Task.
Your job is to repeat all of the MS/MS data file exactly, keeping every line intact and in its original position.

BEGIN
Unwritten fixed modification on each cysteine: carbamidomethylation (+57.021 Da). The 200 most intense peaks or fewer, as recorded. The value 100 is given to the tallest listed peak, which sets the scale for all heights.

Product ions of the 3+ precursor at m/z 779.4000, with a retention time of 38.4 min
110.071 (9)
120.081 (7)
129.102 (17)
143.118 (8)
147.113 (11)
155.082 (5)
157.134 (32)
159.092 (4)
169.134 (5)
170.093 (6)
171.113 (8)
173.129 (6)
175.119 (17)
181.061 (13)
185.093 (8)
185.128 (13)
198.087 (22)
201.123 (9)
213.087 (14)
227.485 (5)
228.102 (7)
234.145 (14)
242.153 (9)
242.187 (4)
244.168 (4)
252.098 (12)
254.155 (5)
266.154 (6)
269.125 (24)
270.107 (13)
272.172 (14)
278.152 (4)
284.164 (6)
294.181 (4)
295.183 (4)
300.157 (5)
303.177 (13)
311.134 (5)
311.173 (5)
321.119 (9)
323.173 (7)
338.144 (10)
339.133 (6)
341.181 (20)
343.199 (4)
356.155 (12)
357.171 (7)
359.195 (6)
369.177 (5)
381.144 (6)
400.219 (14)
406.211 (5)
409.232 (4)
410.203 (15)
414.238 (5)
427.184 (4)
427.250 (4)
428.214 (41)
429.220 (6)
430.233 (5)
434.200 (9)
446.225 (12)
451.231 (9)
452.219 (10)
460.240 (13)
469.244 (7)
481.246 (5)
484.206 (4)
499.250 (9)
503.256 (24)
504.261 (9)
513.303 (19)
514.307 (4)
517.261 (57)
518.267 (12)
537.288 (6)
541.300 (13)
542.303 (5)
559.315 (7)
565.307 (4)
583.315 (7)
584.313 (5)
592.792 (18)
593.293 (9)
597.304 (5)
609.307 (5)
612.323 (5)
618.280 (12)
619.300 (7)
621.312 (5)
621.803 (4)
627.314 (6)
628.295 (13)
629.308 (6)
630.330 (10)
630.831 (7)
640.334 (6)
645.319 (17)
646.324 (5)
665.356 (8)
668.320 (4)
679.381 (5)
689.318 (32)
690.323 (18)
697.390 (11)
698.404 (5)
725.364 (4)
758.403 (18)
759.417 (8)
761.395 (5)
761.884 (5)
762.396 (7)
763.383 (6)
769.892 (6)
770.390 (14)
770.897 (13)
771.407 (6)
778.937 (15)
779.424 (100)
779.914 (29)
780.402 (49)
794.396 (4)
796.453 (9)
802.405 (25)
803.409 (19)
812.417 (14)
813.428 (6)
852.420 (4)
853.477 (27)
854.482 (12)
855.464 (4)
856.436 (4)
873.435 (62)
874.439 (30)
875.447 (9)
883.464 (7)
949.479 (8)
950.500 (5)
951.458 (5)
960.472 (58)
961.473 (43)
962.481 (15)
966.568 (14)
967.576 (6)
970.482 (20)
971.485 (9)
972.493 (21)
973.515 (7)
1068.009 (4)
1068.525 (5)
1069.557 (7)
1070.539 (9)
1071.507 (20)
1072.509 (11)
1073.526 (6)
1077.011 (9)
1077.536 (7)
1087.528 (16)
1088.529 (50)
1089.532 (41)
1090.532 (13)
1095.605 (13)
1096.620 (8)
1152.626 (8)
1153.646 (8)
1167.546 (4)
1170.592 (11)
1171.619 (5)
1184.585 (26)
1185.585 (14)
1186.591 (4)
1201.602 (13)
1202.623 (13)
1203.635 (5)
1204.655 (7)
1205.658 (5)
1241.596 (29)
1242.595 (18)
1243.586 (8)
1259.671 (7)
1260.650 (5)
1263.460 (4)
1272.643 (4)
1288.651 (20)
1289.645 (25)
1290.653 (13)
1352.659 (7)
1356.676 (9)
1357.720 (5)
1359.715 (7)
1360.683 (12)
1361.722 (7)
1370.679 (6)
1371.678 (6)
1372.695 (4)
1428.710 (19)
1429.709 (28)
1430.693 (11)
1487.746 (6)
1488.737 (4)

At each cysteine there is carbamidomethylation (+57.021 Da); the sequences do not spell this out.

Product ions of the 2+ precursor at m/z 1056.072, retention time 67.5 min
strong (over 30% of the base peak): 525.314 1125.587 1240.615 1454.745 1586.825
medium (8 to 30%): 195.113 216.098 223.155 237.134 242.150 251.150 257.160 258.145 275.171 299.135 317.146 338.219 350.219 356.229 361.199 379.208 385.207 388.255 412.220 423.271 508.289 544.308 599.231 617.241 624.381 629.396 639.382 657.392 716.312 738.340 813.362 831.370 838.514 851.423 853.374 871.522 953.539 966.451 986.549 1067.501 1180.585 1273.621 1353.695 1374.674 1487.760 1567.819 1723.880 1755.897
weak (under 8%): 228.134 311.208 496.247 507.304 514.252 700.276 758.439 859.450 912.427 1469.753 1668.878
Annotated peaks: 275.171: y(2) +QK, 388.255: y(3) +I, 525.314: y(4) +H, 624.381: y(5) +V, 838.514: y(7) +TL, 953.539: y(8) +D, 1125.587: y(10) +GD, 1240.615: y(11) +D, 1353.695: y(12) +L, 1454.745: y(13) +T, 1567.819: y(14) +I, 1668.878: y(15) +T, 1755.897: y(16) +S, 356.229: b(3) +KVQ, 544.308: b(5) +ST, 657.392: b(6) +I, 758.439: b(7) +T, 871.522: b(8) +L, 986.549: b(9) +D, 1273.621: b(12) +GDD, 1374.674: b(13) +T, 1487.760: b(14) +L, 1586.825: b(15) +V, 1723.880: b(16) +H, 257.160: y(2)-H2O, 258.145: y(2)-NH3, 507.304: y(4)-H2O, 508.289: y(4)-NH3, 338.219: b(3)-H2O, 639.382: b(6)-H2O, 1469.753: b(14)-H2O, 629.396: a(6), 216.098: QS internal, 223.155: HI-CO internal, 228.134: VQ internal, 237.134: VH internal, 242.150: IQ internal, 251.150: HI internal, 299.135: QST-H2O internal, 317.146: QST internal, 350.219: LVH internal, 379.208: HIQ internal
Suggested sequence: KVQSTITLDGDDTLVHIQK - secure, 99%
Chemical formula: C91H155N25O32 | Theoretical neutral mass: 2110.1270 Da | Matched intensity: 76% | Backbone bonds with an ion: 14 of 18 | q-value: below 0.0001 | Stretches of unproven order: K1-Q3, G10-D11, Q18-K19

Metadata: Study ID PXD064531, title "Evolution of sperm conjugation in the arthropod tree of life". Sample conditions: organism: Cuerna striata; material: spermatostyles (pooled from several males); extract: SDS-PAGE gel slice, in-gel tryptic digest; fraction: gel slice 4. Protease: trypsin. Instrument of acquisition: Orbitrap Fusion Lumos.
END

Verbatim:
Unwritten fixed modification on each cysteine: carbamidomethylation (+57.021 Da). The 200 most intense peaks or fewer, as recorded. The value 100 is given to the tallest listed peak, which sets the scale for all heights.

Product ions of the 3+ precursor at m/z 779.4000, with a retention time of 38.4 min
110.071 (9)
120.081 (7)
129.102 (17)
143.118 (8)
147.113 (11)
155.082 (5)
157.134 (32)
159.092 (4)
169.134 (5)
170.093 (6)
171.113 (8)
173.129 (6)
175.119 (17)
181.061 (13)
185.093 (8)
185.128 (13)
198.087 (22)
201.123 (9)
213.087 (14)
227.485 (5)
228.102 (7)
234.145 (14)
242.153 (9)
242.187 (4)
244.168 (4)
252.098 (12)
254.155 (5)
266.154 (6)
269.125 (24)
270.107 (13)
272.172 (14)
278.152 (4)
284.164 (6)
294.181 (4)
295.183 (4)
300.157 (5)
303.177 (13)
311.134 (5)
311.173 (5)
321.119 (9)
323.173 (7)
338.144 (10)
339.133 (6)
341.181 (20)
343.199 (4)
356.155 (12)
357.171 (7)
359.195 (6)
369.177 (5)
381.144 (6)
400.219 (14)
406.211 (5)
409.232 (4)
410.203 (15)
414.238 (5)
427.184 (4)
427.250 (4)
428.214 (41)
429.220 (6)
430.233 (5)
434.200 (9)
446.225 (12)
451.231 (9)
452.219 (10)
460.240 (13)
469.244 (7)
481.246 (5)
484.206 (4)
499.250 (9)
503.256 (24)
504.261 (9)
513.303 (19)
514.307 (4)
517.261 (57)
518.267 (12)
537.288 (6)
541.300 (13)
542.303 (5)
559.315 (7)
565.307 (4)
583.315 (7)
584.313 (5)
592.792 (18)
593.293 (9)
597.304 (5)
609.307 (5)
612.323 (5)
618.280 (12)
619.300 (7)
621.312 (5)
621.803 (4)
627.314 (6)
628.295 (13)
629.308 (6)
630.330 (10)
630.831 (7)
640.334 (6)
645.319 (17)
646.324 (5)
665.356 (8)
668.320 (4)
679.381 (5)
689.318 (32)
690.323 (18)
697.390 (11)
698.404 (5)
725.364 (4)
758.403 (18)
759.417 (8)
761.395 (5)
761.884 (5)
762.396 (7)
763.383 (6)
769.892 (6)
770.390 (14)
770.897 (13)
771.407 (6)
778.937 (15)
779.424 (100)
779.914 (29)
780.402 (49)
794.396 (4)
796.453 (9)
802.405 (25)
803.409 (19)
812.417 (14)
813.428 (6)
852.420 (4)
853.477 (27)
854.482 (12)
855.464 (4)
856.436 (4)
873.435 (62)
874.439 (30)
875.447 (9)
883.464 (7)
949.479 (8)
950.500 (5)
951.458 (5)
960.472 (58)
961.473 (43)
962.481 (15)
966.568 (14)
967.576 (6)
970.482 (20)
971.485 (9)
972.493 (21)
973.515 (7)
1068.009 (4)
1068.525 (5)
1069.557 (7)
1070.539 (9)
1071.507 (20)
1072.509 (11)
1073.526 (6)
1077.011 (9)
1077.536 (7)
1087.528 (16)
1088.529 (50)
1089.532 (41)
1090.532 (13)
1095.605 (13)
1096.620 (8)
1152.626 (8)
1153.646 (8)
1167.546 (4)
1170.592 (11)
1171.619 (5)
1184.585 (26)
1185.585 (14)
1186.591 (4)
1201.602 (13)
1202.623 (13)
1203.635 (5)
1204.655 (7)
1205.658 (5)
1241.596 (29)
1242.595 (18)
1243.586 (8)
1259.671 (7)
1260.650 (5)
1263.460 (4)
1272.643 (4)
1288.651 (20)
1289.645 (25)
1290.653 (13)
1352.659 (7)
1356.676 (9)
1357.720 (5)
1359.715 (7)
1360.683 (12)
1361.722 (7)
1370.679 (6)
1371.678 (6)
1372.695 (4)
1428.710 (19)
1429.709 (28)
1430.693 (11)
1487.746 (6)
1488.737 (4)

At each cysteine there is carbamidomethylation (+57.021 Da); the sequences do not spell this out.

Product ions of the 2+ precursor at m/z 1056.072, retention time 67.5 min
strong (over 30% of the base peak): 525.314 1125.587 1240.615 1454.745 1586.825
medium (8 to 30%): 195.113 216.098 223.155 237.134 242.150 251.150 257.160 258.145 275.171 299.135 317.146 338.219 350.219 356.229 361.199 379.208 385.207 388.255 412.220 423.271 508.289 544.308 599.231 617.241 624.381 629.396 639.382 657.392 716.312 738.340 813.362 831.370 838.514 851.423 853.374 871.522 953.539 966.451 986.549 1067.501 1180.585 1273.621 1353.695 1374.674 1487.760 1567.819 1723.880 1755.897
weak (under 8%): 228.134 311.208 496.247 507.304 514.252 700.276 758.439 859.450 912.427 1469.753 1668.878
Annotated peaks: 275.171: y(2) +QK, 388.255: y(3) +I, 525.314: y(4) +H, 624.381: y(5) +V, 838.514: y(7) +TL, 953.539: y(8) +D, 1125.587: y(10) +GD, 1240.615: y(11) +D, 1353.695: y(12) +L, 1454.745: y(13) +T, 1567.819: y(14) +I, 1668.878: y(15) +T, 1755.897: y(16) +S, 356.229: b(3) +KVQ, 544.308: b(5) +ST, 657.392: b(6) +I, 758.439: b(7) +T, 871.522: b(8) +L, 986.549: b(9) +D, 1273.621: b(12) +GDD, 1374.674: b(13) +T, 1487.760: b(14) +L, 1586.825: b(15) +V, 1723.880: b(16) +H, 257.160: y(2)-H2O, 258.145: y(2)-NH3, 507.304: y(4)-H2O, 508.289: y(4)-NH3, 338.219: b(3)-H2O, 639.382: b(6)-H2O, 1469.753: b(14)-H2O, 629.396: a(6), 216.098: QS internal, 223.155: HI-CO internal, 228.134: VQ internal, 237.134: VH internal, 242.150: IQ internal, 251.150: HI internal, 299.135: QST-H2O internal, 317.146: QST internal, 350.219: LVH internal, 379.208: HIQ internal
Suggested sequence: KVQSTITLDGDDTLVHIQK - secure, 99%
Chemical formula: C91H155N25O32 | Theoretical neutral mass: 2110.1270 Da | Matched intensity: 76% | Backbone bonds with an ion: 14 of 18 | q-value: below 0.0001 | Stretches of unproven order: K1-Q3, G10-D11, Q18-K19

Metadata: Study ID PXD064531, title "Evolution of sperm conjugation in the arthropod tree of life". Sample conditions: organism: Cuerna striata; material: spermatostyles (pooled from several males); extract: SDS-PAGE gel slice, in-gel tryptic digest; fraction: gel slice 4. Protease: trypsin. Instrument of acquisition: Orbitrap Fusion Lumos.